The Political And Economic Evolution Of The South

The outcome of the Civil War in the South was nothing short of a

revolution. The ruling class, the law, and the government of the old

order had been subverted. To political chaos was added the havoc wrought

in agriculture, business, and transportation by military operations. And

as if to fill the cup to the brim, the task of reconstruction was

committed to political leaders from another section of the country,

to the life and traditions of the South.


A Ruling Class Disfranchised

As the sovereignty of the planters had

been the striking feature of the old regime, so their ruin was the

outstanding fact of the new. The situation was extraordinary. The

American Revolution was carried out by people experienced in the arts of

self-government, and at its close they were free to follow the general

course to which they had long been accustomed. The French Revolution

witnessed the overthrow of the clergy and the nobility; but middle

classes who took their places had been steadily rising in intelligence

and wealth.

The Southern Revolution was unlike either of these cataclysms. It was

not brought about by a social upheaval, but by an external crisis. It

did not enfranchise a class that sought and understood power, but

bondmen who had played no part in the struggle. Moreover it struck down

a class equipped to rule. The leading planters were almost to a man

excluded from state and federal offices, and the fourteenth amendment

was a bar to their return. All civil and military places under the

authority of the United States and of the states were closed to every

man who had taken an oath to support the Constitution as a member of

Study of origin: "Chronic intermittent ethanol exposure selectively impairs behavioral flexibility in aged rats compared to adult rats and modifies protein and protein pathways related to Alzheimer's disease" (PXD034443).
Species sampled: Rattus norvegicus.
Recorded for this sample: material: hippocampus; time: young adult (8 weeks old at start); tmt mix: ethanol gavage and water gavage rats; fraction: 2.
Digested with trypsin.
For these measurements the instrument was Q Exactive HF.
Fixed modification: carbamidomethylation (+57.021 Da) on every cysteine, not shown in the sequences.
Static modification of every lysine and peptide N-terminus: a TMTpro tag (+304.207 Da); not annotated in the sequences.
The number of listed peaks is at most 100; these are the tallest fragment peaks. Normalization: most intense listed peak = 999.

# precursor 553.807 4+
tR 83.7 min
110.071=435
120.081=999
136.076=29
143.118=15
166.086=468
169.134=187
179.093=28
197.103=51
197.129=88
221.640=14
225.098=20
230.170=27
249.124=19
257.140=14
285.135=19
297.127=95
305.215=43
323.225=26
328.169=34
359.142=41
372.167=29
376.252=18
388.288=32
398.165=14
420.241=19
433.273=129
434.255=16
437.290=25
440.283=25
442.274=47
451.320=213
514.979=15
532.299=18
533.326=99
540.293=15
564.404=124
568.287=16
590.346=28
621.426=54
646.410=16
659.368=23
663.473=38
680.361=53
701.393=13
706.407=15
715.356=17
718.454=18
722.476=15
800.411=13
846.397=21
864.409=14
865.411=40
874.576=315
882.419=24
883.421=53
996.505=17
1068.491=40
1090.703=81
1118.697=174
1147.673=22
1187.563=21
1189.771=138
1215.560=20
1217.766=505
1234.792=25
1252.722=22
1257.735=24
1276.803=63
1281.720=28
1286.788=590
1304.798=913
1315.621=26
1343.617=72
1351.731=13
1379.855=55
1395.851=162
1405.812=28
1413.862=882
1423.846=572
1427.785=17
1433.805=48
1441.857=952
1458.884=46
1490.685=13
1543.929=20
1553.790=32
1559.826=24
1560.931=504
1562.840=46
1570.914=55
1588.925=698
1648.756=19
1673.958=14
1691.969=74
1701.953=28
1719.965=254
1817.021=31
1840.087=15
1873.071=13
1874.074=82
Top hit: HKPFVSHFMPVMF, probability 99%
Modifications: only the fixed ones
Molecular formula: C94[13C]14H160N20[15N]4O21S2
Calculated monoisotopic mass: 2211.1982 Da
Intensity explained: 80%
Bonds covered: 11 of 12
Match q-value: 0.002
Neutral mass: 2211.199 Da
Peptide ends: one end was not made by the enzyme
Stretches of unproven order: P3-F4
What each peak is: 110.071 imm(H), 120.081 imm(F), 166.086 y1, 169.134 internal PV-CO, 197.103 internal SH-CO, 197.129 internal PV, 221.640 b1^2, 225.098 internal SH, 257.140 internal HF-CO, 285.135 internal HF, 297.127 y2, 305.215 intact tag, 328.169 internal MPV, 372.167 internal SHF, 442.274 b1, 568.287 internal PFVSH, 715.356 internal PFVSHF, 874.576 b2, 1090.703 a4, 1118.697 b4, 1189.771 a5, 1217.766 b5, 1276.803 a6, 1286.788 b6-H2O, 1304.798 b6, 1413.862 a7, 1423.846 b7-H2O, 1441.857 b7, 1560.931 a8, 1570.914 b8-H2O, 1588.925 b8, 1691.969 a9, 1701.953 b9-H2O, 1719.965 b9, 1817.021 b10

Congress, as a state legislator, or as a state or federal officer, and

afterward engaged in "insurrection or rebellion," or "given aid and

comfort to the enemies" of the United States. This sweeping provision,

supplemented by the reconstruction acts, laid under the ban most of the

talent, energy, and spirit of the South.

The Condition of the State Governments

The legislative, executive,

and judicial branches of the state governments thus passed into the

control of former slaves, led principally by Northern adventurers or

Southern novices, known as "Scalawags." The result was a carnival of

waste, folly, and corruption. The "reconstruction" assembly of South

Carolina bought clocks at $480 apiece and chandeliers at $650. To

purchase land for former bondmen the sum of $800,000 was appropriated;

and swamps bought at seventy-five cents an acre were sold to the state

at five times the cost. In the years between 1868 and 1873, the debt of

the state rose from about $5,800,000 to $24,000,000, and millions of the

increase could not be accounted for by the authorities responsible for


Economic Ruin--Urban and Rural